For Release: June 23, 2003
Contact: David Almasi at (202) 507-6398 x106
Supreme Court Affirmative Action Decision: Black Network Criticizes Muddled Ruling
A split ruling by the U.S. Supreme Court that finds a constitutional justification for affirmative action is criticized by members of the African-American leadership network Project 21. The lack of a definitive ruling on the issue is considered a significant blow against a truly colorblind America.
In one decision, the justices allowed the University of Michigan to continue to use race as a factor in its law school admissions process. While the Court suggested that racial preferences be used sparingly, the University of Michigan's law school can still use a system that ensures a "critical mass" of certain minorities on campus. In the second case, a 150-point admissions system used at the undergraduate level that gave blacks, Hispanics and Native Americans a 20-point advantage because of their race was ruled unconstitutional.
"Today's decision only muddles the law on affirmative action," said Project 21 member Horace Cooper, a lawyer and former member of the George Mason University board of trustees. "The 'I know it when I see it' approach to constitutional lawmaking will lead to further challenges and greater division in America." Cooper added, "Letting skin color be the basis for admissions in law school, but not in undergraduate admissions is nonsensical. In the 21st Century, can't we embrace the principle of equal treatment before the law across the board?"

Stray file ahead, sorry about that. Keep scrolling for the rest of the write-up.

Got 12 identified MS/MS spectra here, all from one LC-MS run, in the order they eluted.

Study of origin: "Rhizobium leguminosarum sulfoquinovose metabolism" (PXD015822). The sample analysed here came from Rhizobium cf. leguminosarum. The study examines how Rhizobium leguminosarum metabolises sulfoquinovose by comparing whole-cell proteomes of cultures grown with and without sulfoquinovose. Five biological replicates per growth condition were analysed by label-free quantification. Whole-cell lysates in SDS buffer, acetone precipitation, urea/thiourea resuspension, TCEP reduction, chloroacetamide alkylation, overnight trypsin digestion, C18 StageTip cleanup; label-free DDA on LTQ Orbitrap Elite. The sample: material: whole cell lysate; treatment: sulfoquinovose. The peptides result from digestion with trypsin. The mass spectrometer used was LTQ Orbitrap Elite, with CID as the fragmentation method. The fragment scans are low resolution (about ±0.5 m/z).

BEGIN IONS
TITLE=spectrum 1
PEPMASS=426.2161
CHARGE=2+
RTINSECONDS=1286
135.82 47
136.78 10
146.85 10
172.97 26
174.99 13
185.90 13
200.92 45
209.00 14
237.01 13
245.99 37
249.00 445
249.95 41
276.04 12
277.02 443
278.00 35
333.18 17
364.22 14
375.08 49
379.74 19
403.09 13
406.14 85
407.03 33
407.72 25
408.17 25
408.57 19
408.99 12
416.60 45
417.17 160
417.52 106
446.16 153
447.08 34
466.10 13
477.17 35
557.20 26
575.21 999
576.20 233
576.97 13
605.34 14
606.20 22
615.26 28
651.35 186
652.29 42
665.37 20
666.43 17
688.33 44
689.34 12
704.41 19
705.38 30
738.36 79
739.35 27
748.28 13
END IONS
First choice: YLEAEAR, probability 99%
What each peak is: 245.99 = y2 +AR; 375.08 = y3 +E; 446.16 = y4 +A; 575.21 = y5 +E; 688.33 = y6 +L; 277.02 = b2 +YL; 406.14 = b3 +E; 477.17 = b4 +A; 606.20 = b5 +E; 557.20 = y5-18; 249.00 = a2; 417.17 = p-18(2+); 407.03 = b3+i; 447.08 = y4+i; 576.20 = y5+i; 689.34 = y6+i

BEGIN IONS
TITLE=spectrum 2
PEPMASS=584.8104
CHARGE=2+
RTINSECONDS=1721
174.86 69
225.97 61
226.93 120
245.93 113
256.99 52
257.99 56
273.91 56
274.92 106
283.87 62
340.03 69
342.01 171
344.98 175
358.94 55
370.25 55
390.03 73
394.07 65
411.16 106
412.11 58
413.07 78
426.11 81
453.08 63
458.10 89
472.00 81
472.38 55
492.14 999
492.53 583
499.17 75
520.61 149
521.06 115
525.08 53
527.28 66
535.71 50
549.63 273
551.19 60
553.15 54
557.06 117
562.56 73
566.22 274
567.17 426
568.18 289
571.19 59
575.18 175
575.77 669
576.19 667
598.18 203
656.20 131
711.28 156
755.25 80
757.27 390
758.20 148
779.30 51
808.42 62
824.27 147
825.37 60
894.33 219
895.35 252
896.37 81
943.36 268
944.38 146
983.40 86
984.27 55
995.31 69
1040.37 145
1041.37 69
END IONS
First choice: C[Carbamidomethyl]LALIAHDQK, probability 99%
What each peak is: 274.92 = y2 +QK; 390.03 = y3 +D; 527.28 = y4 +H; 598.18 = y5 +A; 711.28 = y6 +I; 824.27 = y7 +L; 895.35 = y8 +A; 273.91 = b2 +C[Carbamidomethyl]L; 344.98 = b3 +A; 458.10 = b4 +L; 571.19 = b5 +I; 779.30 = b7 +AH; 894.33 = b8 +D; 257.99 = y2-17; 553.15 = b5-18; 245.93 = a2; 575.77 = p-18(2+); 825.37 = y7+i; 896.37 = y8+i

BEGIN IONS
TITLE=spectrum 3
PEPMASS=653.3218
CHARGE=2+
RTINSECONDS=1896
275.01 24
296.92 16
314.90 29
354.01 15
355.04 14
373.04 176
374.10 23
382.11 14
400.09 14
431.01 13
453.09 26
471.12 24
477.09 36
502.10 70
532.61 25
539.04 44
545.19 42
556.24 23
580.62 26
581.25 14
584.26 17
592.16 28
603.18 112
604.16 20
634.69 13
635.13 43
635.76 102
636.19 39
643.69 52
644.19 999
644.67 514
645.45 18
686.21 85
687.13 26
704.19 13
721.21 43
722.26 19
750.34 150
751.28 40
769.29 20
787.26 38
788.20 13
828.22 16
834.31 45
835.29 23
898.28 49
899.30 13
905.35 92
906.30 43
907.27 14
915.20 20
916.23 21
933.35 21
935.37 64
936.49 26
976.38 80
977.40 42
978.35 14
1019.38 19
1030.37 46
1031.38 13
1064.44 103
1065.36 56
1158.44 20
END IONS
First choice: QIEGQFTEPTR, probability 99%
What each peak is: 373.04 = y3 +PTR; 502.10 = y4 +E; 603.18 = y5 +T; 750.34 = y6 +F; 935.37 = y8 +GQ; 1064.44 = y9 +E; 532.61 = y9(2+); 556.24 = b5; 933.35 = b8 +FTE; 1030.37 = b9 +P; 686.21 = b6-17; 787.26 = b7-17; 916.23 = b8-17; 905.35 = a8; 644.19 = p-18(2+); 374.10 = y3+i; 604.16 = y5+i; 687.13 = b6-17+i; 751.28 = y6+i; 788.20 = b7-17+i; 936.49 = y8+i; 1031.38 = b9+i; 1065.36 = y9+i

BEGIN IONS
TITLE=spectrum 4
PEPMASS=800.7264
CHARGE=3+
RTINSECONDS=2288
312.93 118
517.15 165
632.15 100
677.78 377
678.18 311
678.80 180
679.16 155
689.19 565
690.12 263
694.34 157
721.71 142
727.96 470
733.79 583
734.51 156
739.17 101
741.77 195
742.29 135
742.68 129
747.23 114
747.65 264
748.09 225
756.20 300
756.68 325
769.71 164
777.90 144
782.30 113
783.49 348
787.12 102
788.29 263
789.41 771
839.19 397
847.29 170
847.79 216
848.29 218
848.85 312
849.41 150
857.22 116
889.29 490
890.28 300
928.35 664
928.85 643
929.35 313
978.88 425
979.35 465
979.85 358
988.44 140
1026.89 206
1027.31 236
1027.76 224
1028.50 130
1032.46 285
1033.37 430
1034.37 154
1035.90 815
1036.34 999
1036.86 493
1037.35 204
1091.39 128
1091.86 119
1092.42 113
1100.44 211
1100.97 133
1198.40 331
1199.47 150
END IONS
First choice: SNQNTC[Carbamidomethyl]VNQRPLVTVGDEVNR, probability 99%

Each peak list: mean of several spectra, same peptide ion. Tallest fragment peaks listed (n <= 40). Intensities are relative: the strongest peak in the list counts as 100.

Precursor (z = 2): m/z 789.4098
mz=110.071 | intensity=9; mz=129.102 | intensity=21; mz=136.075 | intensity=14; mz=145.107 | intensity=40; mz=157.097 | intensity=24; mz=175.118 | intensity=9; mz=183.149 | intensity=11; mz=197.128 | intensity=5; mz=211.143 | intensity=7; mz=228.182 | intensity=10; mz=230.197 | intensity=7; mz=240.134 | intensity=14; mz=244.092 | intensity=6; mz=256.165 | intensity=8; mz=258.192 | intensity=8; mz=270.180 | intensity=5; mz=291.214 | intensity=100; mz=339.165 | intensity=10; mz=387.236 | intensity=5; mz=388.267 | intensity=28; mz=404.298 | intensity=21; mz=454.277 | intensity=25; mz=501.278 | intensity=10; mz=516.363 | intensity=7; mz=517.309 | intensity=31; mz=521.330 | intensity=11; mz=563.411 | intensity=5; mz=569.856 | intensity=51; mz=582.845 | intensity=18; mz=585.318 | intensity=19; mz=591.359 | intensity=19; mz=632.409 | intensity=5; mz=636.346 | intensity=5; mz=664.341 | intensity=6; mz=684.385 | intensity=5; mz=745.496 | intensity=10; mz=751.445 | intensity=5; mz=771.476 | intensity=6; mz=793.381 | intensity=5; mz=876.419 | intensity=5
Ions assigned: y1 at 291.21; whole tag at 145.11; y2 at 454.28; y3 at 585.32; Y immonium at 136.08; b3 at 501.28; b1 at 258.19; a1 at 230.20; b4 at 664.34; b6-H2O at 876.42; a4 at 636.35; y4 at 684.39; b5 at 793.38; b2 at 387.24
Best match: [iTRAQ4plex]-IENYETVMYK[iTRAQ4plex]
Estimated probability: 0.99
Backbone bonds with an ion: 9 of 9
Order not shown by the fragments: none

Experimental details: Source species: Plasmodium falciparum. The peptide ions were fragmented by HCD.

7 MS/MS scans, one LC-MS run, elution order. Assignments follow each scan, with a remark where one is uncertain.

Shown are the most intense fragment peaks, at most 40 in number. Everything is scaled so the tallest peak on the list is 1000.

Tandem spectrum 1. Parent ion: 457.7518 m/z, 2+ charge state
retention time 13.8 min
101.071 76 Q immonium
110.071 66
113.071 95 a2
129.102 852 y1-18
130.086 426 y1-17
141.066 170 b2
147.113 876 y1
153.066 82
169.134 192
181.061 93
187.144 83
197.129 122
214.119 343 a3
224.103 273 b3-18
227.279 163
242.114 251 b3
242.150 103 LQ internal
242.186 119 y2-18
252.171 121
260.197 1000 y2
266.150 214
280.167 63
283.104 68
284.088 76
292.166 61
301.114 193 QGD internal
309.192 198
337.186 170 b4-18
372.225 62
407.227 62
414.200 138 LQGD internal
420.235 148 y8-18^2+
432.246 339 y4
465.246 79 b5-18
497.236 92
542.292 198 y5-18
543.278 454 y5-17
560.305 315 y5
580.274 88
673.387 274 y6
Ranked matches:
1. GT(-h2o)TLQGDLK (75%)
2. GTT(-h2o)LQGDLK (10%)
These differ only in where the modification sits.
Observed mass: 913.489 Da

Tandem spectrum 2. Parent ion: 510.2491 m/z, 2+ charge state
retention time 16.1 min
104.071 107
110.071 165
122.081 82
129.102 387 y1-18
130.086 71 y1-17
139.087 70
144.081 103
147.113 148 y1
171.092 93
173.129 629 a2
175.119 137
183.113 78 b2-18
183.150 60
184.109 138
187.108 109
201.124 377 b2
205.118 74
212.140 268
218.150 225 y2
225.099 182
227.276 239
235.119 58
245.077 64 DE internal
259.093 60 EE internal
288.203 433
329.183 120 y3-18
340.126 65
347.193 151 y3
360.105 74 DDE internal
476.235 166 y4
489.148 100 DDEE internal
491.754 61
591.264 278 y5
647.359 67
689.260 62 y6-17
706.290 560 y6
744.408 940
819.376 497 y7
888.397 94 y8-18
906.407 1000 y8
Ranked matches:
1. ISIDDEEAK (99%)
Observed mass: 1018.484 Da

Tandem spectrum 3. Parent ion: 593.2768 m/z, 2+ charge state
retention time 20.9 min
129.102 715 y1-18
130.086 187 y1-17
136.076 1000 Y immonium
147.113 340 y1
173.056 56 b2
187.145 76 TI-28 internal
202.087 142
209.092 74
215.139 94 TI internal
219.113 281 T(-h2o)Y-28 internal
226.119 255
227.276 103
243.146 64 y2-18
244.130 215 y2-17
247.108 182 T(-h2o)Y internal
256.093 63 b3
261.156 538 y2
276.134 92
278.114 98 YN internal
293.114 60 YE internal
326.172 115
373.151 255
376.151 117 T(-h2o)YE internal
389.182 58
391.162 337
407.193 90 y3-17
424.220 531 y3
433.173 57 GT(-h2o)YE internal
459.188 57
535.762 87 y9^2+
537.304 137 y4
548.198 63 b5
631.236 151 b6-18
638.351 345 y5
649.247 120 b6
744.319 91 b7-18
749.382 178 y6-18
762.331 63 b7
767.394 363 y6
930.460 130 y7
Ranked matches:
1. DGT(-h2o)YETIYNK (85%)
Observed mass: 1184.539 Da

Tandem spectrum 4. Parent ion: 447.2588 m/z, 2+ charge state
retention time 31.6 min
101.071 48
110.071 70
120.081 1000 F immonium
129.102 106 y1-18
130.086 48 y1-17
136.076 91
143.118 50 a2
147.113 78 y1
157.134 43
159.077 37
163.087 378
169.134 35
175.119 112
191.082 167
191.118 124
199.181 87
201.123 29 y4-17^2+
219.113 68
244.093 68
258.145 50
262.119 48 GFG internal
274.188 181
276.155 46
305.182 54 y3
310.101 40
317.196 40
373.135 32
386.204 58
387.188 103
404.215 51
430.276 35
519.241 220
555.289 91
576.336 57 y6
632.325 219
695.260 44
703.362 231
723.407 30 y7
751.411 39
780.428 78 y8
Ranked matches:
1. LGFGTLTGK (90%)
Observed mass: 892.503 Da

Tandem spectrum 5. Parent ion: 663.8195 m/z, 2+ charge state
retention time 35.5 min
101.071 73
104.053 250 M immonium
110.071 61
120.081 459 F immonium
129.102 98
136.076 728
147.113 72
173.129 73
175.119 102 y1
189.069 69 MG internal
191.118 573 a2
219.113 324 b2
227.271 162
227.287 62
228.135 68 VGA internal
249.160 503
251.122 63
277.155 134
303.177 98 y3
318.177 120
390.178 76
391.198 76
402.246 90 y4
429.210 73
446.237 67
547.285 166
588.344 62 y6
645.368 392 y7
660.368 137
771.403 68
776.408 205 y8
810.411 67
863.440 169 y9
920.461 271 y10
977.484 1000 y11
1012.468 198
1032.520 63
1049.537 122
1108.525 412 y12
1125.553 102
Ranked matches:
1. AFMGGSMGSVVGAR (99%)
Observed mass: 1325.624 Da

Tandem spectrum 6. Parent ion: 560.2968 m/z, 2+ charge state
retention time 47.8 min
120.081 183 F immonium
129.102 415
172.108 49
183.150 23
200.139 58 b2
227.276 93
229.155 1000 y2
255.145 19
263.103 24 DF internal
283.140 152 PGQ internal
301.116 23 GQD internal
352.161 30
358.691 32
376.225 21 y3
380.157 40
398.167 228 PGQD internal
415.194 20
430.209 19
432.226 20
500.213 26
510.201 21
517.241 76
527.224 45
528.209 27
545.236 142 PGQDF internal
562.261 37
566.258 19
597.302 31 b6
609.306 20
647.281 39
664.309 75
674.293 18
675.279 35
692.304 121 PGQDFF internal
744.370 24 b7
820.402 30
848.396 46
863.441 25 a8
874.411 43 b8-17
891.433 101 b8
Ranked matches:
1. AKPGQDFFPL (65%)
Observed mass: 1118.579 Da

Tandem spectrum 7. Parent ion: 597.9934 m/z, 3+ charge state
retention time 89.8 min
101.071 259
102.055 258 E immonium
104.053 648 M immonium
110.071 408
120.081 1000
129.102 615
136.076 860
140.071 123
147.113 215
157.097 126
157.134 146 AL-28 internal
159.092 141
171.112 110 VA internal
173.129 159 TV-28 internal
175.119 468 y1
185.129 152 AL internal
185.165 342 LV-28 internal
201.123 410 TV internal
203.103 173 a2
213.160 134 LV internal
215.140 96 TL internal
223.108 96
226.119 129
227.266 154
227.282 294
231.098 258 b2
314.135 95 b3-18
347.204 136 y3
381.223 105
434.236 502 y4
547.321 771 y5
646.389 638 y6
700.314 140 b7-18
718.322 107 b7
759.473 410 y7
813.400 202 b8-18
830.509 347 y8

"It's disappointing to see the Supreme Court essentially give its approval to racial preferences. Contrary to some claims, the people who will be hurt the most are inner-city children," said Project 21 member Ak'Bar Shabazz. "The basic message relayed to the children is that hard work is secondary to skin color. This decision makes it increasingly difficult to bring out the potential in young students."
Mr. Cooper, Mr. Shabazz and other Project 21 members - including U.S. Commission on Civil Rights Commissioner Peter Kirsanow - are available for comment on affirmative action and other issues affecting black America by contacting David Almasi at (202) 507-6398 x106.
As a public service to provide educational information about racial set-aside programs, Project 21 also maintains the "Affirmative Action Information Center" (http://www.nationalcenter.org/AA.html) as an online resource. It contains commentary from a variety of perspectives and also features articles, legislation and legal information related to affirmative action policy.
Project 21 has been a leading voice of the African-American community since 1992. For more information, contact David Almasi at (202) 507-6398 x106 or Project21@nationalcenter.org, or visit Project 21's website at http://www.project21.org/P21Index.html.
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